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Distributional impacts of home-grown school feeding and conservation agriculture in Zambia​










Kangasniemi, M. 2021. Distributional impacts of home-grown school feeding and conservation agriculture in ZambiaRome, FAO. 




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    The aim of this study is to explore the distributional impacts on poverty and income of two programmes in Zambia, the Home Grown School Feeding (HGSF) programme and the Conservation Agriculture Scale-Up (CASU) project, complementing the impact evaluation findings by Prifti & Grinspun (2019). These programmes target different parts of the population but are partly overlapping; they aim to influence poverty and food security through different channels. In the World Food Programme (WFP)’s HGSF modality, school feeding or provision of free meals for schoolchildren is complemented with procurement of food used for the meals from local smallholders. The purchase scheme aims to provide market access for smallholders, hence improving income stability and incentives to invest, ultimately increasing their productivity and reducing poverty. The objectives of school meals alone are improvement in schoolchildren’s nutrition as well as improvement in school attendance and hence human capital accumulation. Conservation agriculture (CA) consists of production methods that reduce farmers’ vulnerability to climate risks and improve productivity. The CASU programme promoted the use of such methods among smallholders through training and demonstration and provision of inputs, aiming for adoption of more sustainable farming which increases farm productivity in the long run.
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    This in-depth qualitative study in Zambia is integral to a mixed method impact evaluation of the Home Grown School Feeding (HGSF) and the Conservation Agriculture Scale Up (CASU) programmes. Zambia’s HGSF (launched in 2011, and institutionalized in 2012, by the Government of Zambia in collaboration with the World Food Programme, WFP) provides nutritious cooked meals to almost one million schoolchildren and WFP’s Purchase for Progress (P4P) programme procures the commodities that make up the school meals provided by HGSF. P4P aims to improve livelihoods and address food insecurity by expanding local market opportunities for smallholder farmers in rural areas. The CASU programme (implemented between 2013 and late 2017 by FAO) aimed to provide solutions to declining crop production among small- and medium-scale farmers, strengthen partnership and networking between the Zambian government and cooperating partners, non-governmental organizations (NGOs) and the private sector, and reduce hunger, improve food security and income by increasing crop production, diversification and productivity. The aim of the qualitative study is to contextualise the findings of a quantitative impact evaluation conducted between October 2017 and January 2018, and deepen understanding of how and why specific findings and impacts transpired.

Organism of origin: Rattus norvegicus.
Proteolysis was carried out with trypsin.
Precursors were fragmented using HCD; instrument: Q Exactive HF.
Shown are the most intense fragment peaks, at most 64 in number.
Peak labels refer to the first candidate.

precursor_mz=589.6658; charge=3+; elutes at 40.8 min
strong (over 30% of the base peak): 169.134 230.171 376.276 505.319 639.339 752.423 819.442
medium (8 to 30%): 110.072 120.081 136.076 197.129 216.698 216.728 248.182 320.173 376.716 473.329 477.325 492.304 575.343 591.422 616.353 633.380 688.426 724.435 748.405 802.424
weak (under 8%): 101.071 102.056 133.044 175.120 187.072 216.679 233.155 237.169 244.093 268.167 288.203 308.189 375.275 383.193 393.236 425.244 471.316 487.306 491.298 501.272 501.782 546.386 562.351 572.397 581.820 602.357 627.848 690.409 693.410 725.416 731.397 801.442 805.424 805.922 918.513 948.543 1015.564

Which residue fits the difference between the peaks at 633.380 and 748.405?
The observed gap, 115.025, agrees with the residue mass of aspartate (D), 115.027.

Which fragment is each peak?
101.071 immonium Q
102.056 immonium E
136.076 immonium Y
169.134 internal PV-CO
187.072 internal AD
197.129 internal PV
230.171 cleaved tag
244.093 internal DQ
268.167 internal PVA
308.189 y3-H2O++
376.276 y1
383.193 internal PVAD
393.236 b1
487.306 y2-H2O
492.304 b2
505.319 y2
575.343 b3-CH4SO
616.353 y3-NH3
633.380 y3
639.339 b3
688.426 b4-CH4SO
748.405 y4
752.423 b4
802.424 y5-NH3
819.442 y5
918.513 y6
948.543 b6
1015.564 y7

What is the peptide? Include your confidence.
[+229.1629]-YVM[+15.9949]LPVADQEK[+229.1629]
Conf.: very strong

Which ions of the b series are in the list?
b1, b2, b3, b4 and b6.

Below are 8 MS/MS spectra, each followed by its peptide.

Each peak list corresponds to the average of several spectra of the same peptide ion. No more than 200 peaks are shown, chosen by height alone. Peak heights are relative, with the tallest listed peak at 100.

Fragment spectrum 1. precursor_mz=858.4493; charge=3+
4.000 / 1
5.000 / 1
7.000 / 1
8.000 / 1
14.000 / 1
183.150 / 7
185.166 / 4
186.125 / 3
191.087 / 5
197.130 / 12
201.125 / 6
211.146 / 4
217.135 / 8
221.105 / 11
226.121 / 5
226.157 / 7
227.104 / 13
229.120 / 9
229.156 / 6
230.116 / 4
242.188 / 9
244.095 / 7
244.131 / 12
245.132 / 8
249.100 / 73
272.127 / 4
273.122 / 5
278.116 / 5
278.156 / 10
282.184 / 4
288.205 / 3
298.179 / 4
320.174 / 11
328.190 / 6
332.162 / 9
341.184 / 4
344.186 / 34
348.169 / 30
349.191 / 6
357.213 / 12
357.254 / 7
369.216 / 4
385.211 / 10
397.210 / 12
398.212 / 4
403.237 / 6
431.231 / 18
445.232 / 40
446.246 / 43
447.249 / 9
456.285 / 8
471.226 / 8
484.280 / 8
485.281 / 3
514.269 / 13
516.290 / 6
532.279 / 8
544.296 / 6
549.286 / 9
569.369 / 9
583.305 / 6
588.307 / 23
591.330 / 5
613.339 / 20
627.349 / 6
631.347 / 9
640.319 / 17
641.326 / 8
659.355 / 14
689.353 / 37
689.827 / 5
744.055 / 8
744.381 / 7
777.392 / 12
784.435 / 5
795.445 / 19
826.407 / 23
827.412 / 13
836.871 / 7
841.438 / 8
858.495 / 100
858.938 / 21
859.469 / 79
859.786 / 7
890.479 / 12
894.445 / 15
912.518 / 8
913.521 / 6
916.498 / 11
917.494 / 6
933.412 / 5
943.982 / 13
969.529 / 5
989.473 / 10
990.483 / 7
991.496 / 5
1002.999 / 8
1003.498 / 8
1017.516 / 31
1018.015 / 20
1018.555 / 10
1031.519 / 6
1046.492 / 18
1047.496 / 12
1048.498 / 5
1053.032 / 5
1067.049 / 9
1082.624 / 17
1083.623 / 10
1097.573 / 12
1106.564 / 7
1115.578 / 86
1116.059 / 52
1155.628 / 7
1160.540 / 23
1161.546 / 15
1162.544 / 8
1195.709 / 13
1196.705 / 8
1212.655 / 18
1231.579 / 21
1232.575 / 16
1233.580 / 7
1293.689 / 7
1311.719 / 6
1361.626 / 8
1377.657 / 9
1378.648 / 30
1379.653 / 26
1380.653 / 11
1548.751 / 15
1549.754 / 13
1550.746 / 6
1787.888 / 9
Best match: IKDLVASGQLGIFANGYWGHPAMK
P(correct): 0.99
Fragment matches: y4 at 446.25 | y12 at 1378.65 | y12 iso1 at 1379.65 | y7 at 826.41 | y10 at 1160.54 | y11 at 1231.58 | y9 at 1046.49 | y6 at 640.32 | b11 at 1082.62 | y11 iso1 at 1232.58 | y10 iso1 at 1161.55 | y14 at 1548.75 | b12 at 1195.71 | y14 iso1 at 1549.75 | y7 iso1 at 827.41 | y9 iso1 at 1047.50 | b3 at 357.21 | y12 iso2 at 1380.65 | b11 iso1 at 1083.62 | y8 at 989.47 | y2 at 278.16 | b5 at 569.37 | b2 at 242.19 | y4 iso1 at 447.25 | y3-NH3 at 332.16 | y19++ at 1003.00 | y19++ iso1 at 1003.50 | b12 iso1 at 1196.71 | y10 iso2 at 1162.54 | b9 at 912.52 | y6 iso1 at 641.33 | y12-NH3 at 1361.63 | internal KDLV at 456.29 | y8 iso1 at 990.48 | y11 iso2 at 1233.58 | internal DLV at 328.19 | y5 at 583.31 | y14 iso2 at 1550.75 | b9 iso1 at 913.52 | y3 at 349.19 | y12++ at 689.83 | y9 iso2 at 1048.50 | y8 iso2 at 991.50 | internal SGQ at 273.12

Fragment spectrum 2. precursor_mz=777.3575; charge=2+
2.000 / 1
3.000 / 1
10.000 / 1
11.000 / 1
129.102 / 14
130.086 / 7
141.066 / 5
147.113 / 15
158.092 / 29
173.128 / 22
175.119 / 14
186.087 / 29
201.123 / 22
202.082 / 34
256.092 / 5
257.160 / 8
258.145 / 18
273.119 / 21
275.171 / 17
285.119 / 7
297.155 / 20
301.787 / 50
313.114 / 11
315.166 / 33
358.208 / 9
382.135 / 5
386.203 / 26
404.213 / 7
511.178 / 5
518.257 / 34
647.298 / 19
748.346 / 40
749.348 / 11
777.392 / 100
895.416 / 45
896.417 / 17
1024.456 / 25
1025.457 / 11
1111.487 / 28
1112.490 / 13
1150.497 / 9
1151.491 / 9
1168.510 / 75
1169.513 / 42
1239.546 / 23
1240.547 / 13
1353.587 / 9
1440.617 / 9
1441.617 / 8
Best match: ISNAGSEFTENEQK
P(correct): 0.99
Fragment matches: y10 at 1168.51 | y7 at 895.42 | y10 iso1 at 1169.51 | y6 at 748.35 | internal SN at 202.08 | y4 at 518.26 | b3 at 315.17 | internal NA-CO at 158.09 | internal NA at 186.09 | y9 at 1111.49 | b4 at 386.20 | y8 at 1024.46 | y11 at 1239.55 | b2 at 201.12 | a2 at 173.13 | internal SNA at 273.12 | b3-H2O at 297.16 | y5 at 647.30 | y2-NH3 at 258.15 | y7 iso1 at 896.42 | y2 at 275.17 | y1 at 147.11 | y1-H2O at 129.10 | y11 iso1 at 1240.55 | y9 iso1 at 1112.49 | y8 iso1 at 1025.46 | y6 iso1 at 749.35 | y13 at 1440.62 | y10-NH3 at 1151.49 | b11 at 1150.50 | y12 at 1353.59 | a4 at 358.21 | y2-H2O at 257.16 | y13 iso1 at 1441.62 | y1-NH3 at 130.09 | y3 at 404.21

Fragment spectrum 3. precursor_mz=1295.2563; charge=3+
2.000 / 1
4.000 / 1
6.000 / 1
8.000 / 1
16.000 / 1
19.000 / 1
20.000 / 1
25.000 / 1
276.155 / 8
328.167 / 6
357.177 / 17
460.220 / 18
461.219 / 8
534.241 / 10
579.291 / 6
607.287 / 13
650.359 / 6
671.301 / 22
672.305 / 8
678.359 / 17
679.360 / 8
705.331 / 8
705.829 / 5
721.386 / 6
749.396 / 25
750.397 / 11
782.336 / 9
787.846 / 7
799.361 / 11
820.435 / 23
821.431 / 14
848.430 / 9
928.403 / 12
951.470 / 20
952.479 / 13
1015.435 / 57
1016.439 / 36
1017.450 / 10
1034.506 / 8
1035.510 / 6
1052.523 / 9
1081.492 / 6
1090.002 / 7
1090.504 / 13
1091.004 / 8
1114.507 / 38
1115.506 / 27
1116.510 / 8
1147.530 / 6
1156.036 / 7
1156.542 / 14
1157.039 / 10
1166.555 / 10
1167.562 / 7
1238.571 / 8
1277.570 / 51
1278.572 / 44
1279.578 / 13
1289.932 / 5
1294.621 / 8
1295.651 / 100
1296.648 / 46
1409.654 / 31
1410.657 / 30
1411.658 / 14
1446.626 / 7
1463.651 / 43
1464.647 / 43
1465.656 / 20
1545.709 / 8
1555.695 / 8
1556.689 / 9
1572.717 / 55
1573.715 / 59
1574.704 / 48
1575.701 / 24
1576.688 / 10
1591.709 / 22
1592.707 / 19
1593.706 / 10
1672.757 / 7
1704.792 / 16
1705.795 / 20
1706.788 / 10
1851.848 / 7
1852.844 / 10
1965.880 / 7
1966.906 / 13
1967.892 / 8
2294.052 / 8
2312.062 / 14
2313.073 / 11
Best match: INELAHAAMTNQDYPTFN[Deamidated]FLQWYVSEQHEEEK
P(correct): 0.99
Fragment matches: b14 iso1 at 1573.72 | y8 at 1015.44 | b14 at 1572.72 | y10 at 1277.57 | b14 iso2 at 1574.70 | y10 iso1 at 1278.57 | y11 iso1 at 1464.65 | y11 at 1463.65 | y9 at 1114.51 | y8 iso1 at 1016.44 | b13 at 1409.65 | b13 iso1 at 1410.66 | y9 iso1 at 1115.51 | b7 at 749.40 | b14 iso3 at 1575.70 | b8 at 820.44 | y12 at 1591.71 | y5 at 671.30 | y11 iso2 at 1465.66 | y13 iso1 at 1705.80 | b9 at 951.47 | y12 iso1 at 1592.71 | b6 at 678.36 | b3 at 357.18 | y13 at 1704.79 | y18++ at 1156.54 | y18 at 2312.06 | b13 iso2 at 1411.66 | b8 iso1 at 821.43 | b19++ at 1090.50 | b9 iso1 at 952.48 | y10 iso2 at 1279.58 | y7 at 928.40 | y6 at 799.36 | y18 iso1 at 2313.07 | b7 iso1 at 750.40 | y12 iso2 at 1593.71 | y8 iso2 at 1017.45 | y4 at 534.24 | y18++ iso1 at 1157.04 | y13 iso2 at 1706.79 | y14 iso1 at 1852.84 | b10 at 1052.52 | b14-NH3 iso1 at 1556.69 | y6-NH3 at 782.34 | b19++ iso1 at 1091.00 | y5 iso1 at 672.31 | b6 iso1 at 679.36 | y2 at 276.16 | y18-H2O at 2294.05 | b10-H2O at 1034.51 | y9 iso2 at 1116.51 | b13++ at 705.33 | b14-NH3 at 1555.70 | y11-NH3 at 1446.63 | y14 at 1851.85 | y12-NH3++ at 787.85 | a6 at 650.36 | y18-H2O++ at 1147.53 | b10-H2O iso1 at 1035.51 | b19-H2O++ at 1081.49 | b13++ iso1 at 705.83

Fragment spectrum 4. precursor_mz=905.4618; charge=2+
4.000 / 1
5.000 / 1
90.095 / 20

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    Learning Route Final Report: Successful practices, tools and mechanisms to design, implement and monitor Home-Grown School Feeding (HGSF) programmes in Africa 2021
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    The first live broadcast Learning Route “Successful practices, tools and mechanisms to design, implement and monitor Home-Grown School Feeding (HGSF) programmes in Africa” jointly promoted by the Food and Agriculture Organization of the United Nations (FAO) and Procasur took place from the 7th to the 12th of December 2020 in Kenya. Twenty-two government officials and decision-makers attended this Learning Route; amongst them: seven (07) Kenyan government officials travelled from Nairobi to Busia and Siaya Counties to visit and share knowledge with local HGSF initiatives, such as: the BFN Project developed in Busia and the Nyamninia Primary school in Siaya County. The remaining fifteen participants from selected African countries (Burkina Faso, Cameroon, Egypt, Ghana, Lesotho, Rwanda and Uganda) experienced the same learning journey on a virtual modality through live broadcast connections and direct interactions with key actors in the field. Kenya thanks to its well-established HGSF model was an inspiring host, showcasing the differentiated approaches and strategies developed at national level to facilitate small farmers’ inclusion in the school meals. The “direct cash transfers to school” as a food procurement mechanism, the multisectoral and multi-actors engagement, the nutritional and biodiverse provision of school meals are some of the innovations analyzed during the Learning Route. This final report presents main lessons extracted during the case analysis workshops as well as innovative solutions that participating African Governments intend to adopt and scale-up in their respective countries as a follow-up of their participation to the learning route.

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